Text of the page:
I won’t dare give more away, especially with the show being just over an hour, but that short runtime packs in more emotion and natural character growth that shows double that length. Front and center to all of this are Kate Kilbane and Lila Blue as the sisters. Their bios lean more towards the musical than acting, but that works fine in a through-song musical. The show is a cross between a theatrical workshop and a concert, with instruments and band fully visible on stage at all times – in fact, Kilbane is never without her guitar. This affords everyone the freedom to focus on vocals and instrumentation rather than proper blocking.
Most of that work is done by SF Playhouse veteran Julia Brothers as an unnamed God with a Bowie-esque fashion sense (via costumer Christine Cook). Humanity is a joke to her, and she narrates the action with (mostly) detached sense of amusement. For instance, when Procne first leaves with Tereus, she promises Philomena that she’ll only be gone a short time. “But,” the God informs us, “sex can be distracting.” Through Brothers’ performance, it’s easy to see how and why an immortal deity would take enough of an interest in two mortals to occasionally interfere in their lives.
The sisters’ travels, setbacks, and existential contemplations are all accentuated by amazing projection work by Hana Kim. These visuals and Gregory Kuhn’s sounds give the atmosphere an appropriately aethereal quality without sounding too much like one is lost in the New Age section of a record store. I’m not quite sure what to make of scenic designer Angrette McClosky’s oblong set pieces that float above the performers, but they didn’t distract from the story, so…
And, lest I forget what genre of play this is, there’s the music. It’s fantastic! Given that the pre-show playlist includes everything from Kanye West’s “I Am a God” to Chemical Brothers’ “Block Rockin’ Beats” and Marvin Gaye’s “Got to Give it Up”, I didn’t know what to expect from the show proper. During the show, I would write down things like “Life in a Northern Town”, “Tori Amos”, and such, but those are just quick descriptors. Really, I was too busy nodding my head to try and think of all the musical allusions. This may not be traditional Broadway-style, but each song’s music and lyrics hew close to Stephen Sondheim’s old adage that a song should have a beginning, middle, and end, putting both the audience and characters in a different place than when the song began.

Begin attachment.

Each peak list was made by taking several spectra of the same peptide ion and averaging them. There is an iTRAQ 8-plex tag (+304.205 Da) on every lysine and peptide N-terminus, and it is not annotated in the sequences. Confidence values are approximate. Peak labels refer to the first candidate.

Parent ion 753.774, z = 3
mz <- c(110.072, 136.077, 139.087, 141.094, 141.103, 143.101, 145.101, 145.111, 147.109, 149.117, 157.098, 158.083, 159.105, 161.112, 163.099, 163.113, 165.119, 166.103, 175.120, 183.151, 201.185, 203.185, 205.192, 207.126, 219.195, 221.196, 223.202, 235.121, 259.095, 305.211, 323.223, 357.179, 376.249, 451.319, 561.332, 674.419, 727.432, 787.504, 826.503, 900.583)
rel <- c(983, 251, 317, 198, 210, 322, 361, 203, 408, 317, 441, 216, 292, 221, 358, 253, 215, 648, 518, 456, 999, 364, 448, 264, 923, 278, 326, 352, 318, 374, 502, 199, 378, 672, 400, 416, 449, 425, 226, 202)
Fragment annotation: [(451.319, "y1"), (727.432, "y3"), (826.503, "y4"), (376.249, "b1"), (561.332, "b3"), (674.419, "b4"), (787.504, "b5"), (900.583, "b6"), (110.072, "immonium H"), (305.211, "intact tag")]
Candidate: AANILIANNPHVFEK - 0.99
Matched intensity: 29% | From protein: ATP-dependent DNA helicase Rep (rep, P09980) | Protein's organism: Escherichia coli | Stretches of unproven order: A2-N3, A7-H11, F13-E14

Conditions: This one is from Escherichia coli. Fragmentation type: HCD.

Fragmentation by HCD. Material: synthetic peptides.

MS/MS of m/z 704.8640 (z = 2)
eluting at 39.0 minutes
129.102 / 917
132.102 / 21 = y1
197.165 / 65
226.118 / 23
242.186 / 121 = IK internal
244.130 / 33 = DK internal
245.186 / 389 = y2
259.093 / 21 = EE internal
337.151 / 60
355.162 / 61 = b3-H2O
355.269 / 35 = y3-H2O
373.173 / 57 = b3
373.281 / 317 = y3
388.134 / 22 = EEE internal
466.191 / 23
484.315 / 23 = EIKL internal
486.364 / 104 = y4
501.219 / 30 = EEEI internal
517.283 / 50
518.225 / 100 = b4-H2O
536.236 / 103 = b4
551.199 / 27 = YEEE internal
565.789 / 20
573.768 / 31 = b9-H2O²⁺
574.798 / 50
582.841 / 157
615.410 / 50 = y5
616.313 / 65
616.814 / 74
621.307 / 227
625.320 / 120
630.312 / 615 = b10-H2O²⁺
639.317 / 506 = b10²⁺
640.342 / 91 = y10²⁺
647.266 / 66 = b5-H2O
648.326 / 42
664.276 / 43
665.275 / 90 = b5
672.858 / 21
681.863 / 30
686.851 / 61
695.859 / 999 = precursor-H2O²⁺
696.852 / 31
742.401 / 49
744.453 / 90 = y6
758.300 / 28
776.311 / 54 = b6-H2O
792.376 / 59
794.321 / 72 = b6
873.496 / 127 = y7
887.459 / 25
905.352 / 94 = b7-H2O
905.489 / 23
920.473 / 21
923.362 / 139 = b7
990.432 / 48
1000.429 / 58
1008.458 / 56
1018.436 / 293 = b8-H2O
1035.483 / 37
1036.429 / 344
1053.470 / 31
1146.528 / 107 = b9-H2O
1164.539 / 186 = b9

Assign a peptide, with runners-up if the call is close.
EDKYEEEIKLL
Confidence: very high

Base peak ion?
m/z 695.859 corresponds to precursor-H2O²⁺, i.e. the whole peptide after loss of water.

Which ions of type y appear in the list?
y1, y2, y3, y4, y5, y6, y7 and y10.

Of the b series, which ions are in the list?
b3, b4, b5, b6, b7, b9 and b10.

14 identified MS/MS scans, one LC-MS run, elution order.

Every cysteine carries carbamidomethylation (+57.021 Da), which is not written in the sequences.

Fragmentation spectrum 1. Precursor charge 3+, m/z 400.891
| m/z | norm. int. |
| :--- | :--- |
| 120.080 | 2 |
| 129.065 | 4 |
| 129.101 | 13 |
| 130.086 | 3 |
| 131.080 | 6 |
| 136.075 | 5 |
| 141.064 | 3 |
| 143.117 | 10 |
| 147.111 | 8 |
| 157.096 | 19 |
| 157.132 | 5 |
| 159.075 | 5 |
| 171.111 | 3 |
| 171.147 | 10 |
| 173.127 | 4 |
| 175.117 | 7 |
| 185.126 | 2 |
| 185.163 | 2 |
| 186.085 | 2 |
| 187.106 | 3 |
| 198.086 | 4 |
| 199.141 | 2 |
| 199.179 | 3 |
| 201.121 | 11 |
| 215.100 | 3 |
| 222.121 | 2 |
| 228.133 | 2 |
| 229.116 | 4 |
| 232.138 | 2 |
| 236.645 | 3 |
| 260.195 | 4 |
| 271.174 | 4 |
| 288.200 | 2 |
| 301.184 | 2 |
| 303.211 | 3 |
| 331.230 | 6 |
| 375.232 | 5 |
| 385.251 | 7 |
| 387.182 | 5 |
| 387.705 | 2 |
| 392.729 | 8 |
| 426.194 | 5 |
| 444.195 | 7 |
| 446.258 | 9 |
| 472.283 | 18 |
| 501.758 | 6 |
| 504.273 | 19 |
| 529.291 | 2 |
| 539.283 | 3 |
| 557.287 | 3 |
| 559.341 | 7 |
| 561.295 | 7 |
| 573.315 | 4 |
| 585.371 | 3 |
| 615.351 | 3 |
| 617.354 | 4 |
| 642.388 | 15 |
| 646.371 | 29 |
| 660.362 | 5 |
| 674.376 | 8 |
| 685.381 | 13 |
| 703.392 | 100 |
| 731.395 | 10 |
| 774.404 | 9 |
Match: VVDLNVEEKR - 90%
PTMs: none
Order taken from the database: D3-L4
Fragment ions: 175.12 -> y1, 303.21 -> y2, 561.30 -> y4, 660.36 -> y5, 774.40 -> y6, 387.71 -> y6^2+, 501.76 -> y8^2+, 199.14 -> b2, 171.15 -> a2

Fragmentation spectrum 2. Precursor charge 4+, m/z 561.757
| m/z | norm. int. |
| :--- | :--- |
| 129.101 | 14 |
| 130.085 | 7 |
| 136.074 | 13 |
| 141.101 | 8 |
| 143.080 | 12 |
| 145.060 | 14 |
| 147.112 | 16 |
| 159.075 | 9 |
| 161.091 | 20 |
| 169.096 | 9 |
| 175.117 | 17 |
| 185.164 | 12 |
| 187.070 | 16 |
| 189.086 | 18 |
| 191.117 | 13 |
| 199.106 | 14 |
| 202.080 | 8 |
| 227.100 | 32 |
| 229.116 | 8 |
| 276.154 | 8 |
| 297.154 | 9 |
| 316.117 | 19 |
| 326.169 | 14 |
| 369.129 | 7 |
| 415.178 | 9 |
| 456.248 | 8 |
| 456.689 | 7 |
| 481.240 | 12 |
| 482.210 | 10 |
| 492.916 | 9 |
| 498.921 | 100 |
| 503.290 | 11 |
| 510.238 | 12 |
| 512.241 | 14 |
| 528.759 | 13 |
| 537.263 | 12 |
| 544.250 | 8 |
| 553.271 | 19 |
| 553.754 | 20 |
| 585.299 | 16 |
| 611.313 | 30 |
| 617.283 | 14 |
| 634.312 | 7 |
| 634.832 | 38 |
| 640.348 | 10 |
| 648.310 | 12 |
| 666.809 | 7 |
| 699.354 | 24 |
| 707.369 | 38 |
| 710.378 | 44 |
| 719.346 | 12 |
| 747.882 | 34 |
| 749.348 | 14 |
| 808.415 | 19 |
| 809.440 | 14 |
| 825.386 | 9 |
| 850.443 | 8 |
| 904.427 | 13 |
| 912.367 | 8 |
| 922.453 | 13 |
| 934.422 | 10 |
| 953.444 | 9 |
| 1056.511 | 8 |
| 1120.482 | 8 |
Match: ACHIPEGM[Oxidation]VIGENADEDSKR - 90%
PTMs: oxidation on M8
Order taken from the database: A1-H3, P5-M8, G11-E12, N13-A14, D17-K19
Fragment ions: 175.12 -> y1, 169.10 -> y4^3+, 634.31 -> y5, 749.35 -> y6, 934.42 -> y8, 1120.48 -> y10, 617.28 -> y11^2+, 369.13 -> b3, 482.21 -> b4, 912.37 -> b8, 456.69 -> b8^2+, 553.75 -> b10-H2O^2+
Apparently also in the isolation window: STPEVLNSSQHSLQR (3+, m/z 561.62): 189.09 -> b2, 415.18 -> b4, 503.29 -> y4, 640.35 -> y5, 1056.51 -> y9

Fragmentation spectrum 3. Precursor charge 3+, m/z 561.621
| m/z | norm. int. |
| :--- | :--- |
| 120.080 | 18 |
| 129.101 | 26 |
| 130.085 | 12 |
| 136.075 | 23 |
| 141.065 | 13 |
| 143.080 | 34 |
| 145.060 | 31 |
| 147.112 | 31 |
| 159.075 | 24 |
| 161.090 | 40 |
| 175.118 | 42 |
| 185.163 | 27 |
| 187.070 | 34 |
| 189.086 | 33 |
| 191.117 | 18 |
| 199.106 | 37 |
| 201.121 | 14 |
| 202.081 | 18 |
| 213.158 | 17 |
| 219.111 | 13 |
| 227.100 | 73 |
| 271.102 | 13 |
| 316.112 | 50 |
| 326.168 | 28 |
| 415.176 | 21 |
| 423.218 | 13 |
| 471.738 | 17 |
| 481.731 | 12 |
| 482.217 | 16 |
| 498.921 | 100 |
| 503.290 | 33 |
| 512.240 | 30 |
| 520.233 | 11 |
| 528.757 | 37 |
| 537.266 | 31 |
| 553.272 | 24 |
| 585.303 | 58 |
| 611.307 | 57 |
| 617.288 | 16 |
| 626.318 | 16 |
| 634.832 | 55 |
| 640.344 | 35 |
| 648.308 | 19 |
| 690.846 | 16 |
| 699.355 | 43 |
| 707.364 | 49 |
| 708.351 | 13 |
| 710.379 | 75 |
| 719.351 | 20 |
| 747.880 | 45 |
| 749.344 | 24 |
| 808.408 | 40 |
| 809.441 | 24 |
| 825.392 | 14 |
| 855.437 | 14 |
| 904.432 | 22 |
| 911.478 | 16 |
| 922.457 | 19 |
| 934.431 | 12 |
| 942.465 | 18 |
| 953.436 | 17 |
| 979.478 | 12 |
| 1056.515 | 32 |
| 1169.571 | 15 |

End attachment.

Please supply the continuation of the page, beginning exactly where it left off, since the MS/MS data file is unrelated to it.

The Kilbanes’ songs not only do this, but they put a decidedly feminist spin on a story that’s known for making its two lead women victims first, characters second. Through the nameless God and the sisters having the entire point-of-view, it gives the characters a humanity that is equally heroic and heart-breaking.
Though I missed the original Z Space show, I’m glad I got to see this fantastic production. This low-key ACT production of a concert is infinitely more successful than the last time the theatre tried something similar with a larger budget. If you’re a theatre traditionalist (read: “snob”) who believes a play needs a proper stage with musical accompaniment out of sight, I’d still suggest giving this one a try. If you’re simply in the mood to spend an hour with a show that uses minimal resources to retell a classical fantasy, then you’ll have a great time with this one.
Weightless is scheduled to run until the 12th of May at ACT’s Strand Theater in San Francisco.
The show runs roughly 75 minutes with no intermission.
For tickets and information, please visit the production’s official site here.